Coach Andersen (to the left of me), me, and Coach Kirk Peppas at the Junior National Championships my senior year in high school. I placed 4th and 6th in the backstroke events.

I was first introduced to the concept of “focus” by my USA Swimming coach when I was in 8th grade.  Coach Andersen believed in holistic fitness for his athletes, and was determined to teach us all mental toughness and focus in addition to making our bodies strong.  Coach was my earliest mentor, and had a tremendous lasting influence on the person that I have become.  He made me tough, gave me a tremendous work ethic, and challenged me to always strive for greatness.

That being said, my teammates and I thought that he had lost his mind when he had us all lie down on the floor to practice relaxation and focus techniques….Amidst a room of quiet snickers, I found a tremendous life skill.

I called on this life skill ten years later as I began to study cattle and horses and learned to interact with them.

Focus means attention to detail: receiving feedback from my animals and responding accordingly...

I remember vividly the first time that I shipped cattle to harvest.

The feeling that I have today when I ship cattle to harvest is much different…

Moving amidst a large number of animals that are 13X bigger than you are can be intimidating.  That first day, I was shaking with fright as Archie and I counted off cattle to be moved up to the waiting semi-trucks.  In spite of my fear, (thanks to Coach Andersen) I was able regain my focus and concentrate on the task at hand.  I lacked confidence that first day, but I realized that it was imperative that I stay in control.

So what exactly is focus?

Webster defines focus as a point of concentration.  When you are handling prey animals, this focus has an added element that Natural Horseman Bill Dorrance describes as “feel”.  In this instance, the concentration requires a detailed element of perception necessary to enable an effective two way communication system.  When you are handling animals that weigh 1350#, there is little room for error.  Effective communication is the difference between skillful cattle handling and safety, and chaotic and dangerous mayhem.

A group of 16 animals going up the alleyway to load on the semi-truck to be shipped to harvest...My cowboy and I are the "shipping crew".

When I first began at the feed yard, shipping cattle required four crew members and a lot of tension and pressure.  Today, my cowboy and I sort and ship cattle by ourselves and there is an element of effective communication that reduces the tension and makes it a more organized effort.

The difference?

A focus on feel, training and prey animal psychology that begins when cattle are received at the feed yard and continues throughout the feeding period.  When I acclimate cattle into the feed yard, I teach them to walk calmly past the handler and sort easily.  I also consistently rely on the “Ask, Tell, Promise” communication system that I described in an earlier post as I train my animals.  This not only allows them to feel more comfortable in their surroundings, but it also makes “shipment day” much easier.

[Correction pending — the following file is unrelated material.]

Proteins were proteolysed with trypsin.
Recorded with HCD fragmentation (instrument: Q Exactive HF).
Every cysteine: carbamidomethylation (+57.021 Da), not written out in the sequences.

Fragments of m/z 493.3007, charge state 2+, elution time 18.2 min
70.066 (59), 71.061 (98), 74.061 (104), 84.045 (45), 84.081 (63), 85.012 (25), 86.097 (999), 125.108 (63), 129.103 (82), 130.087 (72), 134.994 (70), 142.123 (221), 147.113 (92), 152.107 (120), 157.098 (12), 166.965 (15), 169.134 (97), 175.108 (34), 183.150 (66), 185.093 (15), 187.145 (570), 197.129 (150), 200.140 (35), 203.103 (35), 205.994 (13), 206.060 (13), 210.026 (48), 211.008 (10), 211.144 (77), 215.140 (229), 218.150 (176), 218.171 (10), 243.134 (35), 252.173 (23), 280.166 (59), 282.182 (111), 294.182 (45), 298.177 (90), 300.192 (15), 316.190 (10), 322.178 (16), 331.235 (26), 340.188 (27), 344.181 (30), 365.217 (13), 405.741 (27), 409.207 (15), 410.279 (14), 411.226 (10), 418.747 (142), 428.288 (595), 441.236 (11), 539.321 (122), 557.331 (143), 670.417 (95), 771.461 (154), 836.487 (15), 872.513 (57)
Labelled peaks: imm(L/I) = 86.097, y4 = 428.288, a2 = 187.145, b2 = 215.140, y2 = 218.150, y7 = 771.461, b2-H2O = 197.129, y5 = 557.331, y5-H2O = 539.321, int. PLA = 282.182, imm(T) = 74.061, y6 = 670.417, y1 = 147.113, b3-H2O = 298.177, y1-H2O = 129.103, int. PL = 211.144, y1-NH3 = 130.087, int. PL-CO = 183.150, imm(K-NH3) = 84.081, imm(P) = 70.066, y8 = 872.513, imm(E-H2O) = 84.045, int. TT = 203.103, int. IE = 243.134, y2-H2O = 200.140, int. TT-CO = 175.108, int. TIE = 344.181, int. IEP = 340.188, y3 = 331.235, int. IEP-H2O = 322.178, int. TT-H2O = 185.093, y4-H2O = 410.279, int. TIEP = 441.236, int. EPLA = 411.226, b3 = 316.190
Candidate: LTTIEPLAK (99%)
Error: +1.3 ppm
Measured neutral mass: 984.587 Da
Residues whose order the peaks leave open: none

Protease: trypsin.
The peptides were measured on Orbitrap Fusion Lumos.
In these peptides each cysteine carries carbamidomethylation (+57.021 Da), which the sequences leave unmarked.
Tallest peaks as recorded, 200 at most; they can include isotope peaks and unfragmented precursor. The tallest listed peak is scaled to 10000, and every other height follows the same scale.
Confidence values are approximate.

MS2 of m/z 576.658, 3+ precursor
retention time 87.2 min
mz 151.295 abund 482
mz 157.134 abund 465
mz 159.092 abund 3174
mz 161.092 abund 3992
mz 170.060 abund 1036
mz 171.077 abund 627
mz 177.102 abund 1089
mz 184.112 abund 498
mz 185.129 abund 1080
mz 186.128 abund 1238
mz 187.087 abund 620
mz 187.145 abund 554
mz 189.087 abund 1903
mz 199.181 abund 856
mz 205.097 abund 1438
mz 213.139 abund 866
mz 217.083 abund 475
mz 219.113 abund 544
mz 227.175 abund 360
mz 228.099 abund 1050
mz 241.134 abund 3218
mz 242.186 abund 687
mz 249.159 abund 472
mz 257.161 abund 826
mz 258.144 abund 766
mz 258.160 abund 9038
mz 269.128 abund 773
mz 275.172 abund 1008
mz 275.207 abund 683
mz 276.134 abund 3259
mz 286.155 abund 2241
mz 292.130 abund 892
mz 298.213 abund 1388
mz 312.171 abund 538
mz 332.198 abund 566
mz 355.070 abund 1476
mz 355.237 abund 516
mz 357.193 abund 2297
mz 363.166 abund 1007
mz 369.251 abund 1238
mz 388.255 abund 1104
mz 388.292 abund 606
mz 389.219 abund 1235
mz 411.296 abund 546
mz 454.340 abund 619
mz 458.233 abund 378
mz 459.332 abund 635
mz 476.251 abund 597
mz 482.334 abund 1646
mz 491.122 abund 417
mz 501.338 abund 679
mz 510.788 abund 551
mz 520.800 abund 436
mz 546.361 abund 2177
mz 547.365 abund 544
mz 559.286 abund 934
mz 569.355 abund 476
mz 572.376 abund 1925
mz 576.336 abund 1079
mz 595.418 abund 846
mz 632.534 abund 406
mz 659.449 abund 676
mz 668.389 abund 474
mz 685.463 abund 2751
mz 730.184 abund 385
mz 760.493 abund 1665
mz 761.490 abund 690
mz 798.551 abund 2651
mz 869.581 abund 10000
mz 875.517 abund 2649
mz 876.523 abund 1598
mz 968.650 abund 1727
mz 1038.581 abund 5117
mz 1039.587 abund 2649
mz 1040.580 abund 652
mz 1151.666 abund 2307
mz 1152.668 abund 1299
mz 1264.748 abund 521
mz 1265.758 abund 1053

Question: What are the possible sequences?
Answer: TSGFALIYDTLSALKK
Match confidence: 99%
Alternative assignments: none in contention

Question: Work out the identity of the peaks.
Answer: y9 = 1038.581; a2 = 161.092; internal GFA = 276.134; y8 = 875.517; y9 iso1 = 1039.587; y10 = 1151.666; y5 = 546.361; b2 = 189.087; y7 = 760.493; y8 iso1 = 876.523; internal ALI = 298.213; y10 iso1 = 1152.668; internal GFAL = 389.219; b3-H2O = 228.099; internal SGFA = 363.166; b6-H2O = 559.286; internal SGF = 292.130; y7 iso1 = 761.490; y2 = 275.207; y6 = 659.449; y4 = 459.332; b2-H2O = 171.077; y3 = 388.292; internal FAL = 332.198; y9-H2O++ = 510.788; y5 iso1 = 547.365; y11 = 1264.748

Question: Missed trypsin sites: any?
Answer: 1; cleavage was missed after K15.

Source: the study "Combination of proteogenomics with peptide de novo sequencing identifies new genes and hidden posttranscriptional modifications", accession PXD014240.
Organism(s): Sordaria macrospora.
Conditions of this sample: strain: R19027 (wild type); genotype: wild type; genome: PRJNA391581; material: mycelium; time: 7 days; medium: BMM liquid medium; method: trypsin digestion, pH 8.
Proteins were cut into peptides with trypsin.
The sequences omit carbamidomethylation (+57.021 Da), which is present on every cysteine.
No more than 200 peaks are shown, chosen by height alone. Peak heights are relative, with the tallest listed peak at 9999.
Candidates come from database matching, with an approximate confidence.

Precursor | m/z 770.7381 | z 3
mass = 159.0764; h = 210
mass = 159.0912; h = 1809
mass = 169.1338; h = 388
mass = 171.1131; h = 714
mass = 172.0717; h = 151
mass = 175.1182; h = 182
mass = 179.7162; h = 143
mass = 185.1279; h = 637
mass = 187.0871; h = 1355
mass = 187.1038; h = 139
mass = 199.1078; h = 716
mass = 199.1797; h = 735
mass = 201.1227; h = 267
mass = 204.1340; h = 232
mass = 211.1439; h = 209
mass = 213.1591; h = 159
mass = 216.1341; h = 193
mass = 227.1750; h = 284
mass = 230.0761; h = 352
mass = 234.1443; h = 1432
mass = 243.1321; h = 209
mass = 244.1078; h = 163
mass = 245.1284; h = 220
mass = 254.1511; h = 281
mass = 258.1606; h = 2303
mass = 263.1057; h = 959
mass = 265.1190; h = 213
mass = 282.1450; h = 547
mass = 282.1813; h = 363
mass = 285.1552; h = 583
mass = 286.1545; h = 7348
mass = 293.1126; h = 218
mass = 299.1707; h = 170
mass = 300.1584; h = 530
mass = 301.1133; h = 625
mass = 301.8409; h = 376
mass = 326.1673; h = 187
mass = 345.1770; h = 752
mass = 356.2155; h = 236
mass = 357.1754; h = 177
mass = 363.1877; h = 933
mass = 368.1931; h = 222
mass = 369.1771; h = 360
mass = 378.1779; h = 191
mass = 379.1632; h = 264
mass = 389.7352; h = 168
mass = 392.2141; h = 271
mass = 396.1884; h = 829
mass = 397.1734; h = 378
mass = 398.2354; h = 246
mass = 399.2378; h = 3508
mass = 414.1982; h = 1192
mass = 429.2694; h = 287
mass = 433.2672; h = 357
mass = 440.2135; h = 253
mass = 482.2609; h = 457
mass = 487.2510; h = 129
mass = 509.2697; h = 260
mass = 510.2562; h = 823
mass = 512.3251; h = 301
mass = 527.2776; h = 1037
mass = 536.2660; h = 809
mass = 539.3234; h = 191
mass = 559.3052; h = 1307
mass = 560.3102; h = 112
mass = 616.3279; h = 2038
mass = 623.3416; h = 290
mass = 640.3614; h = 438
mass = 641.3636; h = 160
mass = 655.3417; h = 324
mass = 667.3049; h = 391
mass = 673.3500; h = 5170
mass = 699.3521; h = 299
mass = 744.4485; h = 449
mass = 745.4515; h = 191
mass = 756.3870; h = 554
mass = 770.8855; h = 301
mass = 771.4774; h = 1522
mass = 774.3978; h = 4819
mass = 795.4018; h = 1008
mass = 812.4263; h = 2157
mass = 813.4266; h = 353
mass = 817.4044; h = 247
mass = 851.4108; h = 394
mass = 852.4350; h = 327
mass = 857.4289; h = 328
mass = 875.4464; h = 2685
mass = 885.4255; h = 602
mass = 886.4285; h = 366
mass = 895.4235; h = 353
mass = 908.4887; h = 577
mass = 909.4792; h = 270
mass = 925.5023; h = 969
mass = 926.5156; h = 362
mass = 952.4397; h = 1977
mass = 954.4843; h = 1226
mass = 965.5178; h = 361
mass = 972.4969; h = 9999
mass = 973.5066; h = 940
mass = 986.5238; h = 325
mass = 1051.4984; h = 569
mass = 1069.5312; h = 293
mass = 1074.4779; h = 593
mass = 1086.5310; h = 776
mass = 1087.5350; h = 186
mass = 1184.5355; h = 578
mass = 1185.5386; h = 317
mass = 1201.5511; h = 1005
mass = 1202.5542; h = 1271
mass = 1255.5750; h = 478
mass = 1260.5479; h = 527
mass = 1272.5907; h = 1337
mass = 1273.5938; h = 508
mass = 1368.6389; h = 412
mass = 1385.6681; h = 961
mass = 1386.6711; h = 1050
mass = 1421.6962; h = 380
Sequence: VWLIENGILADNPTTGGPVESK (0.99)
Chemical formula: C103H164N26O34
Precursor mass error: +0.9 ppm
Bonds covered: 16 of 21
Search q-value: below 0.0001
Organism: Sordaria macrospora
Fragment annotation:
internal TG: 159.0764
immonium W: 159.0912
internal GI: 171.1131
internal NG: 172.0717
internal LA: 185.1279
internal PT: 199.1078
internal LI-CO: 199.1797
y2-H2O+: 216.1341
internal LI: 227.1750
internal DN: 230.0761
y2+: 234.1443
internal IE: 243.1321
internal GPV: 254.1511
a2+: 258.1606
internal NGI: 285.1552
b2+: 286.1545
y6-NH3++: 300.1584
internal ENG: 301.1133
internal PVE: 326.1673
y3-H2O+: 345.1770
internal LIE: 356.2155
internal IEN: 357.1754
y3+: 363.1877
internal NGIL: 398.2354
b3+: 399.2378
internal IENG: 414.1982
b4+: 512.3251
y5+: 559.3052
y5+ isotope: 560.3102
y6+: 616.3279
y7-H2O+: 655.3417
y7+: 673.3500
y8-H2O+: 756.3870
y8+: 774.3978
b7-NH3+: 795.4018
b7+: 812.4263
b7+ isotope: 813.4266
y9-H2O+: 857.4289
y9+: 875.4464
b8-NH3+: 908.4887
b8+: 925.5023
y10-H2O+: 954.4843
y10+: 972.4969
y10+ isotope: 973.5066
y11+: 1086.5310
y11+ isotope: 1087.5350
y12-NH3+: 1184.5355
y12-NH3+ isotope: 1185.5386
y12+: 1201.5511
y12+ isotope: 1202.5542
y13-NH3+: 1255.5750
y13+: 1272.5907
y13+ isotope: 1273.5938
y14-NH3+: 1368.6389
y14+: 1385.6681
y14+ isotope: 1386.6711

Does “shipment day” always go as smoothly as I want it to?  No.  Animals (cattle) are unpredictable, and no two days are the same.  When we handle and ship cattle, we focus on Dr. Dee Griffin’s 4 S’s of Safety:

Safety of the animal handler

Safety of the animal

Safety of the food supply

Safety of everyone that comes in contact with the animal

In the fifteen years that I have been learning how cattle think and act, I have discovered that the single most important skill to have is perception of the surrounding environment and focus on the animal and the task at hand.  Communication is a two way street—even with an animal.  If you are not focused, then you will miss half the conversation.  If the conversation is with a 1350# animal, then missing half of the conversation may mean the difference between effectively loading the animal and literally being trampled to death.

Calf #718 and his herd mates are strong and powerful animals...

Calf #718 weighed 1394# when I loaded him on the truck and shipped him to harvest.  My measly 105# of body weight looks pretty scrawny next to a powerful animal of that size.  I must rely on my focus, feel, and communication to safely and effectively load him (and his herd mates) on the semi-truck destined for harvest…

A cattle semi-truck waiting to receive cattle to transport them to harvest...

That takes me back to the early days when Coach Andersen taught me that brawn was victorious only when it was combined with brains!

Feed Yard Foodie as a Senior in high school...Brains and Brawn were a great combination back then too!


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Filed under Animal Welfare, Beef Life Cycle--Calf #718, General, Natural Horsemanship

Technology…Familiarity Breeds Trust…

Electrical engineer, Matt, turned farmer!

My husband is an electrical engineer by training and used to build computer chips before we made the life choice to move back to Nebraska to farm.  He is absolutely fascinated with electrical “gadgets”, and is celebrating his 40th birthday this week with a new “entertainment system”.  The new system has at least five remote controls, and I am pretty sure that I will never bother to learn how to use any of them.  As you might guess, I do not share my husband’s love of electronics.  I use them on a necessity basis, and generally have a negative attitude toward them (which, of course, signals them to lock up and fail to work when I need them most…).  Is the TV, computer, or blackberry phone purposely “out to get me”?  Of course not! But I might, during an irrational moment of frustration, tell you otherwise…